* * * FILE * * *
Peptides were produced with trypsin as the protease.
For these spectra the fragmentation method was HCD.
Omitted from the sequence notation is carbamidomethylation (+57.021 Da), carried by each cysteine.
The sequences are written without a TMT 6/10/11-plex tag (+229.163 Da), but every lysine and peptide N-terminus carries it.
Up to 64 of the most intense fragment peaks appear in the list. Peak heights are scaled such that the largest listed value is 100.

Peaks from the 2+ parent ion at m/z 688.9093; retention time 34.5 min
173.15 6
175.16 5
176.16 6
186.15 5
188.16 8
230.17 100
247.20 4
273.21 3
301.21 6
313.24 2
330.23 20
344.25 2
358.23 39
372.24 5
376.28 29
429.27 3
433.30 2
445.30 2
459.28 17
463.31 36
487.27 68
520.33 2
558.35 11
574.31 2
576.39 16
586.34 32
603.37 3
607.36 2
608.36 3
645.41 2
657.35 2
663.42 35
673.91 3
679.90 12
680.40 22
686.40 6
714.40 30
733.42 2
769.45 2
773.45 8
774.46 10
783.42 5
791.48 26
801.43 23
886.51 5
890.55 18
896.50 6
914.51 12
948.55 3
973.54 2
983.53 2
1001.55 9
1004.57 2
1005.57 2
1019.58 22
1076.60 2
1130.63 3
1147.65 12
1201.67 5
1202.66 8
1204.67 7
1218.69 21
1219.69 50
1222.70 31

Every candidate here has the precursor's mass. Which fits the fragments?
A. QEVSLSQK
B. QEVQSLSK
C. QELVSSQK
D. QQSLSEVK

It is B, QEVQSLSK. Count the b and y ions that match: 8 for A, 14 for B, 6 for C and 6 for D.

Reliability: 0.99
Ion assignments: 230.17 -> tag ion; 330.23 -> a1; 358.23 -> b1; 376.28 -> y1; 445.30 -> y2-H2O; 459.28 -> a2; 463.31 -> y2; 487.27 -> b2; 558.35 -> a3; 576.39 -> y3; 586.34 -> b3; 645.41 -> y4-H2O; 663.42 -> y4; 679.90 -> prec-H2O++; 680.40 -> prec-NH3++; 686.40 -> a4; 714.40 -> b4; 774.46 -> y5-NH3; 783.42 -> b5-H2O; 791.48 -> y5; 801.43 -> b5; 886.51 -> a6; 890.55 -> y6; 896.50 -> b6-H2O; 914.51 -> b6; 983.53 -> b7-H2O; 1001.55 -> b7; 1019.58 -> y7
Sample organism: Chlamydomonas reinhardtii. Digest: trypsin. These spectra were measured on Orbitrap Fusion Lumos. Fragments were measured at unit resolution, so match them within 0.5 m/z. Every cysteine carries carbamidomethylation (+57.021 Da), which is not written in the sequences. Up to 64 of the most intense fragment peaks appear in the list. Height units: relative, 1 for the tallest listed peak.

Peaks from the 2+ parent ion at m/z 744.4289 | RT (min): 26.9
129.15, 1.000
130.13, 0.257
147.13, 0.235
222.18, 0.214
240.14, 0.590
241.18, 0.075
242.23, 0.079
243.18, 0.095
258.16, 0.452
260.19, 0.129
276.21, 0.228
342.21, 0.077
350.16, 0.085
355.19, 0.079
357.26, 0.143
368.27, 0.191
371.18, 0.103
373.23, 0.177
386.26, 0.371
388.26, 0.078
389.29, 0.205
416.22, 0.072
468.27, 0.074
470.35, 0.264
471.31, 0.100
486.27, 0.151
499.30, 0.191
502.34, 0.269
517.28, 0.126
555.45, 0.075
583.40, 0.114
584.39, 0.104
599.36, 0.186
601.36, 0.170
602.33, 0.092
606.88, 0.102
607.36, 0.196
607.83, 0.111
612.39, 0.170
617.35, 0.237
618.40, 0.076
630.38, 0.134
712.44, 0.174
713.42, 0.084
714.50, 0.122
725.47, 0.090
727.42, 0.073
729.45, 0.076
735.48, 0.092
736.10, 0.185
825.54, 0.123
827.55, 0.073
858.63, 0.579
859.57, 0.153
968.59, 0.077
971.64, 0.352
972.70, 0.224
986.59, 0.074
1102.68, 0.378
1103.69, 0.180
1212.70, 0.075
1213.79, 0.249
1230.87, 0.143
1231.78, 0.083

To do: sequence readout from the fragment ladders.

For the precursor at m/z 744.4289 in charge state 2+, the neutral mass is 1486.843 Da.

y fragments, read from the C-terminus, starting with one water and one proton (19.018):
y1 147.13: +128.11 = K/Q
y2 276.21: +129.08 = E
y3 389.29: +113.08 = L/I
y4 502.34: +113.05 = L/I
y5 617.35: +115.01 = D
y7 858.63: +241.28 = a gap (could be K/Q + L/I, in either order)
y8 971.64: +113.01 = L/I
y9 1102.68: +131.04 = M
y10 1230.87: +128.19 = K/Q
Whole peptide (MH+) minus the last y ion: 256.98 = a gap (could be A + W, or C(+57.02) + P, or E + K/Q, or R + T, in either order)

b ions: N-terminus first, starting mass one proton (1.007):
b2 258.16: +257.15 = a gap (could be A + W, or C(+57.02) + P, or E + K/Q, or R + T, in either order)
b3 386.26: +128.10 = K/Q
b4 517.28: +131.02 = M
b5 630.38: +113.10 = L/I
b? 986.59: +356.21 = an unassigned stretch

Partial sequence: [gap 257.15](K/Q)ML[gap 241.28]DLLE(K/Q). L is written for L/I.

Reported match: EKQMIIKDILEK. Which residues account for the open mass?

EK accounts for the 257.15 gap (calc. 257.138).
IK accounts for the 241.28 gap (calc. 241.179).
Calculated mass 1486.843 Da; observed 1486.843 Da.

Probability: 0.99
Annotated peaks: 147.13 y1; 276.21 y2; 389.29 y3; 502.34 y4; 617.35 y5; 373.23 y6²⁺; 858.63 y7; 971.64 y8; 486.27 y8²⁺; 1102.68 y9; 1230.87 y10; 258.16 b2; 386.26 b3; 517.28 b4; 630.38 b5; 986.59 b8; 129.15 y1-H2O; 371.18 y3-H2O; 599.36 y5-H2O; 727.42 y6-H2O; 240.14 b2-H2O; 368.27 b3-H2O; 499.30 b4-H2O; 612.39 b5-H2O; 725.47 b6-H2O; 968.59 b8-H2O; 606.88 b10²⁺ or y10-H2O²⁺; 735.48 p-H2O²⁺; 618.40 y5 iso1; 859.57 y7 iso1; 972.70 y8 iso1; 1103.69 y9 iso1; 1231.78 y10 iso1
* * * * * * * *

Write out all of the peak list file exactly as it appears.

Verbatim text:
Peptides were produced with trypsin as the protease.
For these spectra the fragmentation method was HCD.
Omitted from the sequence notation is carbamidomethylation (+57.021 Da), carried by each cysteine.
The sequences are written without a TMT 6/10/11-plex tag (+229.163 Da), but every lysine and peptide N-terminus carries it.
Up to 64 of the most intense fragment peaks appear in the list. Peak heights are scaled such that the largest listed value is 100.

Peaks from the 2+ parent ion at m/z 688.9093; retention time 34.5 min
173.15 6
175.16 5
176.16 6
186.15 5
188.16 8
230.17 100
247.20 4
273.21 3
301.21 6
313.24 2
330.23 20
344.25 2
358.23 39
372.24 5
376.28 29
429.27 3
433.30 2
445.30 2
459.28 17
463.31 36
487.27 68
520.33 2
558.35 11
574.31 2
576.39 16
586.34 32
603.37 3
607.36 2
608.36 3
645.41 2
657.35 2
663.42 35
673.91 3
679.90 12
680.40 22
686.40 6
714.40 30
733.42 2
769.45 2
773.45 8
774.46 10
783.42 5
791.48 26
801.43 23
886.51 5
890.55 18
896.50 6
914.51 12
948.55 3
973.54 2
983.53 2
1001.55 9
1004.57 2
1005.57 2
1019.58 22
1076.60 2
1130.63 3
1147.65 12
1201.67 5
1202.66 8
1204.67 7
1218.69 21
1219.69 50
1222.70 31

Every candidate here has the precursor's mass. Which fits the fragments?
A. QEVSLSQK
B. QEVQSLSK
C. QELVSSQK
D. QQSLSEVK

It is B, QEVQSLSK. Count the b and y ions that match: 8 for A, 14 for B, 6 for C and 6 for D.

Reliability: 0.99
Ion assignments: 230.17 -> tag ion; 330.23 -> a1; 358.23 -> b1; 376.28 -> y1; 445.30 -> y2-H2O; 459.28 -> a2; 463.31 -> y2; 487.27 -> b2; 558.35 -> a3; 576.39 -> y3; 586.34 -> b3; 645.41 -> y4-H2O; 663.42 -> y4; 679.90 -> prec-H2O++; 680.40 -> prec-NH3++; 686.40 -> a4; 714.40 -> b4; 774.46 -> y5-NH3; 783.42 -> b5-H2O; 791.48 -> y5; 801.43 -> b5; 886.51 -> a6; 890.55 -> y6; 896.50 -> b6-H2O; 914.51 -> b6; 983.53 -> b7-H2O; 1001.55 -> b7; 1019.58 -> y7
Sample organism: Chlamydomonas reinhardtii. Digest: trypsin. These spectra were measured on Orbitrap Fusion Lumos. Fragments were measured at unit resolution, so match them within 0.5 m/z. Every cysteine carries carbamidomethylation (+57.021 Da), which is not written in the sequences. Up to 64 of the most intense fragment peaks appear in the list. Height units: relative, 1 for the tallest listed peak.

Peaks from the 2+ parent ion at m/z 744.4289 | RT (min): 26.9
129.15, 1.000
130.13, 0.257
147.13, 0.235
222.18, 0.214
240.14, 0.590
241.18, 0.075
242.23, 0.079
243.18, 0.095
258.16, 0.452
260.19, 0.129
276.21, 0.228
342.21, 0.077
350.16, 0.085
355.19, 0.079
357.26, 0.143
368.27, 0.191
371.18, 0.103
373.23, 0.177
386.26, 0.371
388.26, 0.078
389.29, 0.205
416.22, 0.072
468.27, 0.074
470.35, 0.264
471.31, 0.100
486.27, 0.151
499.30, 0.191
502.34, 0.269
517.28, 0.126
555.45, 0.075
583.40, 0.114
584.39, 0.104
599.36, 0.186
601.36, 0.170
602.33, 0.092
606.88, 0.102
607.36, 0.196
607.83, 0.111
612.39, 0.170
617.35, 0.237
618.40, 0.076
630.38, 0.134
712.44, 0.174
713.42, 0.084
714.50, 0.122
725.47, 0.090
727.42, 0.073
729.45, 0.076
735.48, 0.092
736.10, 0.185
825.54, 0.123
827.55, 0.073
858.63, 0.579
859.57, 0.153
968.59, 0.077
971.64, 0.352
972.70, 0.224
986.59, 0.074
1102.68, 0.378
1103.69, 0.180
1212.70, 0.075
1213.79, 0.249
1230.87, 0.143
1231.78, 0.083

To do: sequence readout from the fragment ladders.

For the precursor at m/z 744.4289 in charge state 2+, the neutral mass is 1486.843 Da.

y fragments, read from the C-terminus, starting with one water and one proton (19.018):
y1 147.13: +128.11 = K/Q
y2 276.21: +129.08 = E
y3 389.29: +113.08 = L/I
y4 502.34: +113.05 = L/I
y5 617.35: +115.01 = D
y7 858.63: +241.28 = a gap (could be K/Q + L/I, in either order)
y8 971.64: +113.01 = L/I
y9 1102.68: +131.04 = M
y10 1230.87: +128.19 = K/Q
Whole peptide (MH+) minus the last y ion: 256.98 = a gap (could be A + W, or C(+57.02) + P, or E + K/Q, or R + T, in either order)

b ions: N-terminus first, starting mass one proton (1.007):
b2 258.16: +257.15 = a gap (could be A + W, or C(+57.02) + P, or E + K/Q, or R + T, in either order)
b3 386.26: +128.10 = K/Q
b4 517.28: +131.02 = M
b5 630.38: +113.10 = L/I
b? 986.59: +356.21 = an unassigned stretch

Partial sequence: [gap 257.15](K/Q)ML[gap 241.28]DLLE(K/Q). L is written for L/I.

Reported match: EKQMIIKDILEK. Which residues account for the open mass?

EK accounts for the 257.15 gap (calc. 257.138).
IK accounts for the 241.28 gap (calc. 241.179).
Calculated mass 1486.843 Da; observed 1486.843 Da.

Probability: 0.99
Annotated peaks: 147.13 y1; 276.21 y2; 389.29 y3; 502.34 y4; 617.35 y5; 373.23 y6²⁺; 858.63 y7; 971.64 y8; 486.27 y8²⁺; 1102.68 y9; 1230.87 y10; 258.16 b2; 386.26 b3; 517.28 b4; 630.38 b5; 986.59 b8; 129.15 y1-H2O; 371.18 y3-H2O; 599.36 y5-H2O; 727.42 y6-H2O; 240.14 b2-H2O; 368.27 b3-H2O; 499.30 b4-H2O; 612.39 b5-H2O; 725.47 b6-H2O; 968.59 b8-H2O; 606.88 b10²⁺ or y10-H2O²⁺; 735.48 p-H2O²⁺; 618.40 y5 iso1; 859.57 y7 iso1; 972.70 y8 iso1; 1103.69 y9 iso1; 1231.78 y10 iso1